I’ve written a lot on the performance improvements gained by implementing RDP 8 on my RDPSoft corporate blog over the past 2 years. If you migrate to Windows Server 2012, or soon, Windows Server 2016, and set up RDP to use TCP and UDP as its transport protocols, you will solve a significant number of connection issues you had to contend while running RDP 7 on Windows Server 2008.
RDP 8 and Later – Network Quality Thresholds and Limitations
However, it should be noted that RDP 8 is NOT a panacea for ALL types of networks. Here are my general rules of thumb when it comes to the question of “is RDP good enough?”
1.) If the upper limit of latency between your remote desktop clients and servers is typically less than 300ms
2.) If the average packet loss rate between your remote desktop client and servers is at or less than 2%
then RDP 8 on a pure Remote Desktop Services implementation will probably work just fine. And yes, if there’s less latency but slightly more packet loss, RDP 8 may still be able to adapt decently. However, if your remote desktop connections are consistently outside the above thresholds based on your remote worker environments, you will need to consider other protocol technologies leveraged by Citrix. For more on those technologies (e.g Framehawk and ThinWire), please read this wonderful performance “bake off” test conducted by my fellow Microsoft MVP Marius Sandbu that he published on his blog.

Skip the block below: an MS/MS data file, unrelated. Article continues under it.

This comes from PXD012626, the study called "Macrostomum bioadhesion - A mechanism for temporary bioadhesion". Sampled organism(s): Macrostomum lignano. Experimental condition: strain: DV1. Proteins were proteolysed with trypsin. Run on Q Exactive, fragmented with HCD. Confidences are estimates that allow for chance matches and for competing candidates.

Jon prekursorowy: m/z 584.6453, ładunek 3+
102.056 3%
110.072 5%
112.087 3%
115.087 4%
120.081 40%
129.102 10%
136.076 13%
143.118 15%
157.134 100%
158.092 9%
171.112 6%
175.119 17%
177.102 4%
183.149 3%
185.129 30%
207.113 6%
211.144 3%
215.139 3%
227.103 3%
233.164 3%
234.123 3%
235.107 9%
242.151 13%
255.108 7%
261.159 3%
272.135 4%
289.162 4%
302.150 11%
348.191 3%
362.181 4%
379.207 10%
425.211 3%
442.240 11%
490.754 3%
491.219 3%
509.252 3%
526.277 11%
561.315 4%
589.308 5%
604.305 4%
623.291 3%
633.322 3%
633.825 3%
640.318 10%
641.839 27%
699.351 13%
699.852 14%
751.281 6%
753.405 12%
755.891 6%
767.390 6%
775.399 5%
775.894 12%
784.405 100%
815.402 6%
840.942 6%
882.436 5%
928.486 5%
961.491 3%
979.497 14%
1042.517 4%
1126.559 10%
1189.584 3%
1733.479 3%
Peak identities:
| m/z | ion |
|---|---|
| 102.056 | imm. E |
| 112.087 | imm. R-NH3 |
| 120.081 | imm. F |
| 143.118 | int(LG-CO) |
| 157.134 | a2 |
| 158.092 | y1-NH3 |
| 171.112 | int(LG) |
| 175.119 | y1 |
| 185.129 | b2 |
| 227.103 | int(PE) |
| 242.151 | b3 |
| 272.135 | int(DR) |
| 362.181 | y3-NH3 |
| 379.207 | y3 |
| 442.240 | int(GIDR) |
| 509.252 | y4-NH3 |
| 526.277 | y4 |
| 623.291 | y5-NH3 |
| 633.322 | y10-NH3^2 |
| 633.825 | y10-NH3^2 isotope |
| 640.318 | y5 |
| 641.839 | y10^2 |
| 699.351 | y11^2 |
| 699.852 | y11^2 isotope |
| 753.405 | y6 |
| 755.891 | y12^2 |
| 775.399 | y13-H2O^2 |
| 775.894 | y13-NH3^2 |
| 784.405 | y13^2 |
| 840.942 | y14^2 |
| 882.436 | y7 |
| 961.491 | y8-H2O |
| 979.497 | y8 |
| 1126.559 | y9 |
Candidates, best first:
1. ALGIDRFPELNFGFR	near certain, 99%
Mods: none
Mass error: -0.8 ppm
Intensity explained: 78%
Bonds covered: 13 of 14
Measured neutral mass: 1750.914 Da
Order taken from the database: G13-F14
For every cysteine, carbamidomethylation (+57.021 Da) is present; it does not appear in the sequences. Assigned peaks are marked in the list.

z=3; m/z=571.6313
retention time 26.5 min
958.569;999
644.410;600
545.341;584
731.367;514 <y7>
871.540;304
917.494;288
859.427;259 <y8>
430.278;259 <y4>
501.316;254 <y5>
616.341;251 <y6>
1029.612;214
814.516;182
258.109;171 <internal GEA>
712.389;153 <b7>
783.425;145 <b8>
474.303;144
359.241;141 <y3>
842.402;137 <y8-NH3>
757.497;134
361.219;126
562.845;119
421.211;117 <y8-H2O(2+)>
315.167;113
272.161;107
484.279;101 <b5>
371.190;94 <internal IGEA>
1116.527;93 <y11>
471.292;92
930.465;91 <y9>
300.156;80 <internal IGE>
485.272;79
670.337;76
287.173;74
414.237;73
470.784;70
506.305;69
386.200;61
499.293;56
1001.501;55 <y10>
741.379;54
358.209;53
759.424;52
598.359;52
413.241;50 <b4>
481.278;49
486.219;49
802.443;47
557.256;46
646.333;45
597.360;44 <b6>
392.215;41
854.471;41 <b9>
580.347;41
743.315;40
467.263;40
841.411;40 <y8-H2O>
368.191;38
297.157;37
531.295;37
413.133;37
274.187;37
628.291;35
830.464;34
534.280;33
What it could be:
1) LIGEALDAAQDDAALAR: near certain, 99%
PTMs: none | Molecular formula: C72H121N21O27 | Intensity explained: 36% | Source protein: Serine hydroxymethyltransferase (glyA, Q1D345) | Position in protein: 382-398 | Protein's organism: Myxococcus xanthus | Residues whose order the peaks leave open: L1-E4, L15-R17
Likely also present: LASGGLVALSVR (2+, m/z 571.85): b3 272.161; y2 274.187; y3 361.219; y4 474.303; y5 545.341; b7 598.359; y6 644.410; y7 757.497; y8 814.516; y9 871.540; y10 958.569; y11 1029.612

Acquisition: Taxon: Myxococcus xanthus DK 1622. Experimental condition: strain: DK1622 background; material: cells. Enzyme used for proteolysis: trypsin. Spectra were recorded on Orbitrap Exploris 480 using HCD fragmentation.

Given the near ubiquity of decent quality broadband Internet connections in most major metropolitan areas, you can see why RDP 8 will work just fine for the majority of use cases. And this is why I maintain that for an increasing number of businesses, switching to “Pure RDS” over Citrix can save considerable sums of money in licensing, while not significantly impacting user experience (if implemented correctly). So if you are judging Remote Desktop Services by the connection quality you saw when running session hosts on Windows Server 2008, you need to quickly stand up a copy of Windows Server 2012 or Windows Server 2016 (Technical Preview) and fully test RDP 8. You will be amazed at the difference.
And even if you still have some “edge case problem child clients” – the smart CIOs and CTOs out there can save money by shrinking the size of their Citrix farm to only maintain licensing for the 5% or 10% of the workforce that has poor network connectivity, and deploying Citrix clients selectively to only the worker devices that truly need them.